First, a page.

“This year I went over to Eric Hansen Scout Park in Old Town and there was a huge crowd of people watching the huge crowd of people on the beach,” he said. “You know you have a lot of people down there when it attracts a crowd.”

Kenai residents Bob and Tracey Kautz watch the dipnet crowds on the beach from their home on Toyon Way along the north beach bluff.

“If the state is going to burden our little city with this they need to help us,” said Kenai resident Tracey Kautz. “The amount of people on the beach is craziness.”

Tracey Kautz said she would like to see a limit to how many family members would be allowed to access the beach.

Koch said the city cannot limit the number of people on the beach.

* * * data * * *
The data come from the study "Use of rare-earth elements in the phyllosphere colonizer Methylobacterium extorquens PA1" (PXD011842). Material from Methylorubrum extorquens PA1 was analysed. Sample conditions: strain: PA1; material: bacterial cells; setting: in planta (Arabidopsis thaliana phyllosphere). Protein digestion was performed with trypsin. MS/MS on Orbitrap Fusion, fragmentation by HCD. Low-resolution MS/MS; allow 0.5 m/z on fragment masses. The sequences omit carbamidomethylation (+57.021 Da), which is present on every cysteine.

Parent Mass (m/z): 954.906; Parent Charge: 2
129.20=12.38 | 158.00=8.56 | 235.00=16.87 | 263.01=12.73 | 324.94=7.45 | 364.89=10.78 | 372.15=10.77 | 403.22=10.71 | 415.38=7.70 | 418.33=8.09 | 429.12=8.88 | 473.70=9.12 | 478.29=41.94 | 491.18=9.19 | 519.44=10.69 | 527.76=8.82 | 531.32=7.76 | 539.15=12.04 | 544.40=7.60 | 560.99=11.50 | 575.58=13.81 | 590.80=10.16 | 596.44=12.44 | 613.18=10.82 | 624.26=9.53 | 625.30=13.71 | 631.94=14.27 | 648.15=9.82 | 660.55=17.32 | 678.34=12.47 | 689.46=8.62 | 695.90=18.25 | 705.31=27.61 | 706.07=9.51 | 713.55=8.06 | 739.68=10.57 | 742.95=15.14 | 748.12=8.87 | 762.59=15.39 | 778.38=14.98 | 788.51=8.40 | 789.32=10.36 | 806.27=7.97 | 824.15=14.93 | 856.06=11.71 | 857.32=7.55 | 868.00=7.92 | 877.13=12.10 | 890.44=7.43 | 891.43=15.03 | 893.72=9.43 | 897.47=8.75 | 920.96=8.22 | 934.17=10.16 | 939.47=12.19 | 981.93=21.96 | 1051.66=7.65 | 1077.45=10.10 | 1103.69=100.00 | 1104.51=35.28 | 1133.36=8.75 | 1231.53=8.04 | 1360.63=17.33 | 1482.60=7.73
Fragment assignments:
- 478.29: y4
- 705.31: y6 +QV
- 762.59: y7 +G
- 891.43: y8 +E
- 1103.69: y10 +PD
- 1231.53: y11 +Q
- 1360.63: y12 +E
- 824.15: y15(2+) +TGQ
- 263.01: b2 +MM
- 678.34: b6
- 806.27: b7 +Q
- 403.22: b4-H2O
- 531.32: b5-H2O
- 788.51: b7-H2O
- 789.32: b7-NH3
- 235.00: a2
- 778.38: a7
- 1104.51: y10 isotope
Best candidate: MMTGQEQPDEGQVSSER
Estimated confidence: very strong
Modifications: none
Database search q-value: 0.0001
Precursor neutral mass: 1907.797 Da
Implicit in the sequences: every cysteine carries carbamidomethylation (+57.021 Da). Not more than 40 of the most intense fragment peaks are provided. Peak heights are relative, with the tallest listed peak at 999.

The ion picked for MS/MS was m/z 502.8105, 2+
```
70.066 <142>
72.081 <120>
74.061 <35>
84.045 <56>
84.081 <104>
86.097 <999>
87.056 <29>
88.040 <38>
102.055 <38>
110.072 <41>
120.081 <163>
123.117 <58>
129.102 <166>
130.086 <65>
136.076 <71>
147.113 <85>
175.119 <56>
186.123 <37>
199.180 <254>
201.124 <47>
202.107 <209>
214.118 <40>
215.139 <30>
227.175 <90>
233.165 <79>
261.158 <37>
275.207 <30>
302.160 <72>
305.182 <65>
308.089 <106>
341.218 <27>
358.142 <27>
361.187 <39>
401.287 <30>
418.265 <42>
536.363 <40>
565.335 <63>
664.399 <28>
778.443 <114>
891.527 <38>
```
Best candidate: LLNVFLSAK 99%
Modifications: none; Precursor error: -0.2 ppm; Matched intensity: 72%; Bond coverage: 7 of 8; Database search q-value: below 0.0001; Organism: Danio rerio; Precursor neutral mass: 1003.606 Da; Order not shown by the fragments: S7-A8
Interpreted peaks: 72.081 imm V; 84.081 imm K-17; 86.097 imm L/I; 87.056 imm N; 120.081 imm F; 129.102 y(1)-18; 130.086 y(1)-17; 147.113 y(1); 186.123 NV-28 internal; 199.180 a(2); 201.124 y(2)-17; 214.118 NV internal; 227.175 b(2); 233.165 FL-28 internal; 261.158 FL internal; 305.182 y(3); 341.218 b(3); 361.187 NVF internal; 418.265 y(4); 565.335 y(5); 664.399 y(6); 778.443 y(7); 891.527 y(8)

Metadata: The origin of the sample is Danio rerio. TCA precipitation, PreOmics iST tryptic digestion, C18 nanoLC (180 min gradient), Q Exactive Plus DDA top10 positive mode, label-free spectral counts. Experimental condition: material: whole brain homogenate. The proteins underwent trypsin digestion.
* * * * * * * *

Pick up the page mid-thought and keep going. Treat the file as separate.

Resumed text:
“This is a state run fishery but it all happens on city property,” he said. “We don’t have a seat at the table.”

Despite the logistical difficulties that come with large crowds, he said the citizens have been welcoming to the dipnet visitors.

“Some may have strong feelings of not wanting their town inundated with the fishery,” he said. “It is remarkable how hospitable the community is in spite of it all.”

In preparation for the 2014 dipnet season at a work session in January, the city heard from several south beach property owners about their concerns of bank degradation caused by boat wakes and dipnet campers trespassing on private property around Old Cannery Road.

In response to those concerns, the city implemented two major changes this year. First was a no-wake zone during periods of high tide along a 6,000-foot stretch on the south of the Kenai River. When the tide reached 20.5 feet high, the Kenai Police and Fire Departments patrolled the no-wake zone, marked with three buoys, to ensure boaters complied with the ordinance. The city estimated that it cost about $30,000 to institute the zone.